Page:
The Irish Rallycross Championship was scheduled to run its final event of the year on 28 December. That event has now been cancelled, the last casualty of COVID-19 in the 2020 season. It’s not unusual for Ireland to have a rallycross event over the Christmas and New Year holiday, but the particular specialists in this field are the English.
A while ago it was quite normal for the Christmas and New Year holiday period to contain not one, but two rallycross events. At this distance that seems like madness, but times were different and going racing for no better reason than the fact that you could was all that mattered for most.
The Lydden Wintereseries was hugely popular in the 1980s, the local series pulling in strong entries, predominantly from competitors based in the south of England. When circuit founder Bill Chesson ran his own events the Winterseries was an object lesson in getting the job done. With activities not permitted to start until after midday, and perhaps only four hours of daylight, it was not unknown for Chesson to hammer through 50 races and his ‘Lydden format’ was developed to facilitate this.
All classes raced together with enough finals to cater for the entire field; a G Final was not unknown. And on 1 January 1990 Richard Hutton fought off qualifying problems that left him in the F final (the lowest qualified) to win every race and then take the event victory in the A final; six races, each of four-and-a-half laps, completed back-to-back.
The last time this festive frenzy happened was in 1992-’93 when the last event of the 1992 season took place at Croft on 27 December ’92 and was won by Terry Maynard at the wheel of his ex-Eamon Matheson Ford Sierra 4×4.
On January 3 the 1993 season was opened at Lydden Hill, 500km south of Croft, where Hutton was again the winner, and again in record-worthy style.Homologation for the Ford Escort RS Cosworth became valid on 1 January 1993, so Hutton’s victory was the first for the new car. The day at Lydden is also notable for the fact that a combination of dust, ice and frozen water supply at the track meant the Pits Bend unsealed section of the track was out of action and the course was adjusted to use Pits Bend on the race circuit and the ‘short’ hairpin halfway up Hairy Hill.
Those Christmas events often threw up something unusual. At the end of 1990 Vauxhall ran an ‘Autumn Cup’ for its one-make Nova Rallycross Championship. At Croft on 30 December Vauxhall ran two guest cars in the final of this mini-series, one for 1989 British Rallycross Champion and Croft favourite Michael Shield, the other for its BTCC superstar John Cleland. The pair battled it out all day, Shield taking the class win before Cleland turned the tables to win a ‘Superfinal’ for the class. Overall victory in an event run without four-wheel drive cars was taken by Ulsterman Clive Richardson and his Vauxhall Nova.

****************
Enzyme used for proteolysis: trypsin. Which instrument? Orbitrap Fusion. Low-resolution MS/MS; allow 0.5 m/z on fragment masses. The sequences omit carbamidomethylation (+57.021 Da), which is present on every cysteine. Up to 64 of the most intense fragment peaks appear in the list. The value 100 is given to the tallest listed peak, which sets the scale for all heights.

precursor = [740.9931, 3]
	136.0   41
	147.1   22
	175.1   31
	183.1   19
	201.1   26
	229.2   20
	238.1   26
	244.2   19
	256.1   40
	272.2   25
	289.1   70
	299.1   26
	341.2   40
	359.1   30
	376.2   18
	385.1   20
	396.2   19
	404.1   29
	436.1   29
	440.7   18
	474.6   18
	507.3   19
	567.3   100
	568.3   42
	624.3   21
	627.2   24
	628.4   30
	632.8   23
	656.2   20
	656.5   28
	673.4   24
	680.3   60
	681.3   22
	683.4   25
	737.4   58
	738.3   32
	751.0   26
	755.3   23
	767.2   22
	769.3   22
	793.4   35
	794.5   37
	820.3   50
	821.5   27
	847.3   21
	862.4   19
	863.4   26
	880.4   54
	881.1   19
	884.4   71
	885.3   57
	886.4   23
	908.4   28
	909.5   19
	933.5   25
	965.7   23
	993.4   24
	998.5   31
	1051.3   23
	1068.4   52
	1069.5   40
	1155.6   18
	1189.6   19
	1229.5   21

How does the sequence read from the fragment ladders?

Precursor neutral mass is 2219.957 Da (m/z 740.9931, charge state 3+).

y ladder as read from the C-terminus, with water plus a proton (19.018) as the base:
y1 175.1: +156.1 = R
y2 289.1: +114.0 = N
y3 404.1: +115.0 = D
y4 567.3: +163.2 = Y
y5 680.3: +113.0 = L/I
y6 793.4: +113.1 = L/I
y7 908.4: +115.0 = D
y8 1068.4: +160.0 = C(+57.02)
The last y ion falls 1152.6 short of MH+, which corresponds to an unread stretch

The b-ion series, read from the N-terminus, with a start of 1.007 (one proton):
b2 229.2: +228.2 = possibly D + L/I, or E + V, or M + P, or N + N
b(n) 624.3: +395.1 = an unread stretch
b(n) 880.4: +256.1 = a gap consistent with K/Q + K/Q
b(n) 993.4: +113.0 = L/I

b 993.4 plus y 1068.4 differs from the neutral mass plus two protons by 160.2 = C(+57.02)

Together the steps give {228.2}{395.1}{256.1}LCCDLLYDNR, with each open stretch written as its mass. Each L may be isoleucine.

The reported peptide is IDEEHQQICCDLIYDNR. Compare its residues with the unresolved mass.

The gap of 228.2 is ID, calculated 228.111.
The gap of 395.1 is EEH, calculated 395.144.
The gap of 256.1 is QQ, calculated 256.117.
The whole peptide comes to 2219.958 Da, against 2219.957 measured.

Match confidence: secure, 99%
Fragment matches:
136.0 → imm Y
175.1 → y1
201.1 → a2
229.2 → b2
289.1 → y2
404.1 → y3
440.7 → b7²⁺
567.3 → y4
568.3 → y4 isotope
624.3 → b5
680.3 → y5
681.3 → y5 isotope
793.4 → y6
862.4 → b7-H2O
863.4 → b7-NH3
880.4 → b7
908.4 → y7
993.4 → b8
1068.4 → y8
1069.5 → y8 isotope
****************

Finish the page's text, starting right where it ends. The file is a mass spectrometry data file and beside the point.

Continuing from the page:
Two days later on 1 January 1991 (yes, really!) the win was taken by 1990 British Champion Steve Palmer. His Metro 6R4 freshly rebuilt after a big crash in December’s British Rallycross Grand Prix, Palmer edged out Rob Gibson to take victory.
In 1988 North and South managed select the same date for their holiday fun, both circuits running events on 27 December when Shield (Metro 6R4) won at Croft and Dimi Mavropoulos (Audi Sport Quattro) held off Will Gollop to win at Lydden.
While the local championship at Croft was always popular, the northern venue was never able to boast the level of Supercars that Lydden could attract from southern-based drivers, so two-wheel drive success was more often achieved in the north. On 29 December 1991 Richardson was a last minute non-starter so Tony Bardy used Richardson’s car and promptly won the Croft event.
Two years later, on 28 December 1993, Bardy won again, this time at the wheel of his Group N Nissan Sunny GTiR. And then, on 26 December 1994 Shield returned to his home track and won the Christmas event in his Group N Sierra Cosworth 4×4.
And Lydden? In all the fuss around safety standards at Lydden and then changing ownership the Winterseries unfortunately lost some of its lustre. On 1 January 1992 the event was dominated by Pat Doran and his Ford RS200, but he lost the win in the last half lap of the race when Palmer managed to edge ahead in his Metro 6R4.
The following year it was Hutton in front again (above) and that historic first win for the Escort Cosworth was also the last in a Christmas/New Year event at Lydden.
Do we miss this festive racing? Yes, and no.T imes have changed and the appetite for winter racing seems to have diminished, if not disappeared altogether.
The cost of racing, not just for competitors but for event organisers too, makes this kind of event more difficult to manage than they were in their heyday. And even then the Christmas events rarely drew a capacity entry and fans were generally fewer than at other times of the year.« Previous Post Next Post »